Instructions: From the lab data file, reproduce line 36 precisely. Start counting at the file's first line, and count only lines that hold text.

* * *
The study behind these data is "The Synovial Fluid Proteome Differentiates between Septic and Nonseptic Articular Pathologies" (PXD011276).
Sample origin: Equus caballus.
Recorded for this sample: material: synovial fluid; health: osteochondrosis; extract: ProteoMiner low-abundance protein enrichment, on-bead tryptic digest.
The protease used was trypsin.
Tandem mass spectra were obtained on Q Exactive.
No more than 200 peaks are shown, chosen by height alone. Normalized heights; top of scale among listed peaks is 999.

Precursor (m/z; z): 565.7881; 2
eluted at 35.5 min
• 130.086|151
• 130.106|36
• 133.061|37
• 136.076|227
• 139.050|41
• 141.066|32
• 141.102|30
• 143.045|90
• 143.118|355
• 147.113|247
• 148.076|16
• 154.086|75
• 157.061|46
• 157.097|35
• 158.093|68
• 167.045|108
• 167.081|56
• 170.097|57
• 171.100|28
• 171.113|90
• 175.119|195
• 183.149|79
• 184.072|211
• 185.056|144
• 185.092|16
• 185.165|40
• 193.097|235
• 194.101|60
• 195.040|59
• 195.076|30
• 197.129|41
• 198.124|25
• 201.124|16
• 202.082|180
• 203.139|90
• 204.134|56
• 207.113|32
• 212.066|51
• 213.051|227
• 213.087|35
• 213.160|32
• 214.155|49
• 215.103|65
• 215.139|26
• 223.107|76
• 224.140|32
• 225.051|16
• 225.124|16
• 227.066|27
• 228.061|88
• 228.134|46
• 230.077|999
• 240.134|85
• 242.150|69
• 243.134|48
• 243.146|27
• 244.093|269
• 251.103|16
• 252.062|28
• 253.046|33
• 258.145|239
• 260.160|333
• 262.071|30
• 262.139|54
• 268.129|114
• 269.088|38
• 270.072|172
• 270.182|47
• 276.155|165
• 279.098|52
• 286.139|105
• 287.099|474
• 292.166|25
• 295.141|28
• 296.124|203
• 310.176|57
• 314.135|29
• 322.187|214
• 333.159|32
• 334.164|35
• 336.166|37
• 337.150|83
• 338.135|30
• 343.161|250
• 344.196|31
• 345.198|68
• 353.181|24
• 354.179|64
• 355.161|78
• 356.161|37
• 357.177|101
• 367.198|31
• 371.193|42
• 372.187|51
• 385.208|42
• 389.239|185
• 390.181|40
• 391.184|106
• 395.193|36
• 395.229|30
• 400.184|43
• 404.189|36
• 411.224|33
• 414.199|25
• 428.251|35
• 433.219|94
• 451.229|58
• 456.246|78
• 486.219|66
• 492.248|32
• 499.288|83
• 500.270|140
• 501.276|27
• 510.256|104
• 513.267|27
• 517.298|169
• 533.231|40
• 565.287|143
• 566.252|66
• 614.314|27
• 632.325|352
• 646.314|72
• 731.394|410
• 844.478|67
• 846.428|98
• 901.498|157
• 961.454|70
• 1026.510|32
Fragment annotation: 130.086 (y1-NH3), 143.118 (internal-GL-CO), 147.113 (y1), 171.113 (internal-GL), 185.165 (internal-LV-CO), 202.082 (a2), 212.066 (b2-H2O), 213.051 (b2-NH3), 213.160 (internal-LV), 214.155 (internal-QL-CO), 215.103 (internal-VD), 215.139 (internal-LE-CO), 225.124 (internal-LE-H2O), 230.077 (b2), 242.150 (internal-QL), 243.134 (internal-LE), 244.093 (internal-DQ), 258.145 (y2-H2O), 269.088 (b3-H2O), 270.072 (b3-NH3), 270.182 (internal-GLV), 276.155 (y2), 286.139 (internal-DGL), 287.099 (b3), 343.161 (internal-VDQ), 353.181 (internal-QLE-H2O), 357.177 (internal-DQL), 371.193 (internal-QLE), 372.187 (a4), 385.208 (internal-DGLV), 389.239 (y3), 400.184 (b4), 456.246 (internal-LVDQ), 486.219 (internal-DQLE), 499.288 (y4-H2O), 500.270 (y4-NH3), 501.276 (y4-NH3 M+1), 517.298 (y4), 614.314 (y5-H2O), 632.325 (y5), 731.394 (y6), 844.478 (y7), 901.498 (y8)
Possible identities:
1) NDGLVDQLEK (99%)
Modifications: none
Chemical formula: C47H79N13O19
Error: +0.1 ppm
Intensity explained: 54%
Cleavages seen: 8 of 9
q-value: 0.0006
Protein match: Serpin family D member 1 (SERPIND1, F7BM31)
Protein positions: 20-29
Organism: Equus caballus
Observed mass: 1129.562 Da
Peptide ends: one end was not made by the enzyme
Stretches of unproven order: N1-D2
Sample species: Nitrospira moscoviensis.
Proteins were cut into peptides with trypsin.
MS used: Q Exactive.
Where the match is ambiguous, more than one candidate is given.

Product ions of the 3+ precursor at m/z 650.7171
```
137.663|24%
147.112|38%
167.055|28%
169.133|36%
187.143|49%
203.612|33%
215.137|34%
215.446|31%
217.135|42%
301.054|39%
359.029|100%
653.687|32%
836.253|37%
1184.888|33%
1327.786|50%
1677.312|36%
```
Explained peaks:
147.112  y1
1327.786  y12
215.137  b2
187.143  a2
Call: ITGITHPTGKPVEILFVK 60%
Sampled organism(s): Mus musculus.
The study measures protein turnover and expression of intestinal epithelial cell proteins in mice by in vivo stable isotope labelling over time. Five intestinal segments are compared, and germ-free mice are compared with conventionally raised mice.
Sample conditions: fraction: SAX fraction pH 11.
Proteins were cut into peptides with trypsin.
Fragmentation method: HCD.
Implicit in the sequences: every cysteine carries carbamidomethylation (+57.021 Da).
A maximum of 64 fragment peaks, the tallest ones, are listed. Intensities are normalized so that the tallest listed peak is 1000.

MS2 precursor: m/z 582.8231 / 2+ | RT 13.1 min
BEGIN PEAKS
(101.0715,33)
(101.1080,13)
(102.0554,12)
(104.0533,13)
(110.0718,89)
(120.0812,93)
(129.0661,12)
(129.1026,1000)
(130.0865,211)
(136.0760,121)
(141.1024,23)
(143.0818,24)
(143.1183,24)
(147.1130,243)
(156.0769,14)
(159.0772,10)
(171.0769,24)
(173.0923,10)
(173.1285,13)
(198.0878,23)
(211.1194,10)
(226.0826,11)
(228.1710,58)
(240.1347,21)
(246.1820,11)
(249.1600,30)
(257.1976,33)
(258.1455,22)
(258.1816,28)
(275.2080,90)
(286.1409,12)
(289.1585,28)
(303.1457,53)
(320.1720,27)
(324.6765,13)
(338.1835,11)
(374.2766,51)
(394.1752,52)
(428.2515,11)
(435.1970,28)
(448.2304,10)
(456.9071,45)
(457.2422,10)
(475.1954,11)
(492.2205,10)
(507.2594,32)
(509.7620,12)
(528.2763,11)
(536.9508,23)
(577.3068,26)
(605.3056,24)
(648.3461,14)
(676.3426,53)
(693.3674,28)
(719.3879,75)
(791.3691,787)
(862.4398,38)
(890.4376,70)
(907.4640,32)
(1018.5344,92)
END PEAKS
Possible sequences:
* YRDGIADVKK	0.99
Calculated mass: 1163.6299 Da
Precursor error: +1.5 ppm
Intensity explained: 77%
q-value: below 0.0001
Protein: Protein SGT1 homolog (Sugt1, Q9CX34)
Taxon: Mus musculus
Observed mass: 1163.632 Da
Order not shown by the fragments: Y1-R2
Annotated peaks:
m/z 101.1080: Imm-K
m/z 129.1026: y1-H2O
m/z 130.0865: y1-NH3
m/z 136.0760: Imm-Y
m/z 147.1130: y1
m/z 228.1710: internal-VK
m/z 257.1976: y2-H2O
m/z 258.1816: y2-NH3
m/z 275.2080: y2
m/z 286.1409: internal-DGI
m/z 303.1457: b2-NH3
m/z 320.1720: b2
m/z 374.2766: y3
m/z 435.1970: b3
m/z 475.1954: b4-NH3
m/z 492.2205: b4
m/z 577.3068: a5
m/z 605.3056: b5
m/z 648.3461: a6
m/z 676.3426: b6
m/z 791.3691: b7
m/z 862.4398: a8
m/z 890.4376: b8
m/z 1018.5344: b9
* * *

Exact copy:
• 194.101|60